Pelosi’s decision meant she cost the two parties an opportunity to work together and challenged the democratic value of loyal opposition, but at the same time, she bolstered another democratic value at stake here: the independence of Congress as a coequal branch of government.

Restoring coequal branches

A casual observer of American politics might conclude that the president is at the center of the operation. Presidents get blame and credit for the economy, they get policies nicknamed for them, and they have increasingly taken control of foreign policy. For years, experts on American government have called for a stronger Congress to check the growing power of the executive branch. The State of the Union, in particular, has evolved to match this trend of presidential expansion.

But this year is different. Pelosi’s decision to rescind her invitation2 has highlighted Congress’s role in the process and reaffirmed its status as a coequal branch of government. And perhaps it has also drawn attention to the idea that while the State of the Union, and the government in general, have become heavily focused on the presidency, it doesn’t have to be that way.

Norms have long protected the presidency-centric nature of the government — no one expected Congress not to invite the president to speak — but by forgoing this norm, Pelosi dispelled the notion that Congress answers to the White House.

This is bigger than the State of the Union

The recently sworn in 116th Congress will have more opportunities to choose between bipartisanship and holding the party line. So long as Trump is president, some congressional Democrats are likely to feel a tension between their aversion to disrupting the usual procedures and the pressure not to compromise with the administration.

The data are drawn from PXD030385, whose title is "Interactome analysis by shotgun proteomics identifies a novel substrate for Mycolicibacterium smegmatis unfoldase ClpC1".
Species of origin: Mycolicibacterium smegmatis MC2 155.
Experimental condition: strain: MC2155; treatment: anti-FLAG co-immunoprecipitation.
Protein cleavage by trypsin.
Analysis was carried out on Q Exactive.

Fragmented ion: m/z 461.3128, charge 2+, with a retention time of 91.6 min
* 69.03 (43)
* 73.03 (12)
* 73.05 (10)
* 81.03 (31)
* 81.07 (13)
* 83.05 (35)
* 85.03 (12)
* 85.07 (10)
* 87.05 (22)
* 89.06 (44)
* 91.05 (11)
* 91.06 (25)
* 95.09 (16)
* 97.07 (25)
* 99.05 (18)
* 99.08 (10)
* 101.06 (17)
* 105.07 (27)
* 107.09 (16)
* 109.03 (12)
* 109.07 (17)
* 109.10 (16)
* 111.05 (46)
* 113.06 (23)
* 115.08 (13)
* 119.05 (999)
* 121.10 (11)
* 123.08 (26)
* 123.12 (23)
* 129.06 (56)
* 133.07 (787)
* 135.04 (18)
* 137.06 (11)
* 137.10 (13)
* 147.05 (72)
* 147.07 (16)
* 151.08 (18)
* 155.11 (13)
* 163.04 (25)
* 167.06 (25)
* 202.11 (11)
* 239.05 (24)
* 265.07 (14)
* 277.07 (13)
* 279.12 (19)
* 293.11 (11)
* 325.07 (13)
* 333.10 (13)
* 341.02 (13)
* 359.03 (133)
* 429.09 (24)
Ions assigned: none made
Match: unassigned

Even under these highly polarized conditions, symbolic acts like the State of the Union can create a superficial sense that things are normal. In contrast, the exchange between Pelosi and Trump is a rare example of how the symbols of normality can sometimes be broken down to match the underlying dynamics of the situation. And while it’s back to business as usual for now, this fight underscores how breaking norms sometimes actually protects democratic values.


  1. Since the 1960s, the party that doesn’t control the White House has nearly always offered a televised rebuttal to the State of the Union.

  2. The House and Senate must pass a concurrent resolution calling a joint session of Congress in order to bring members of the two chambers together to hear the president’s speech. Since the speaker of the House has the power to schedule votes, the House cannot pass its end of the resolution unless Pelosi schedules a vote on it, which means she can single-handedly prevent a joint session.

Julia Azari is an associate professor of political science at Marquette University. Her research interests include the American presidency, political parties and political rhetoric. She is the author of “Delivering the People’s Message: The Changing Politics of the Presidential Mandate.”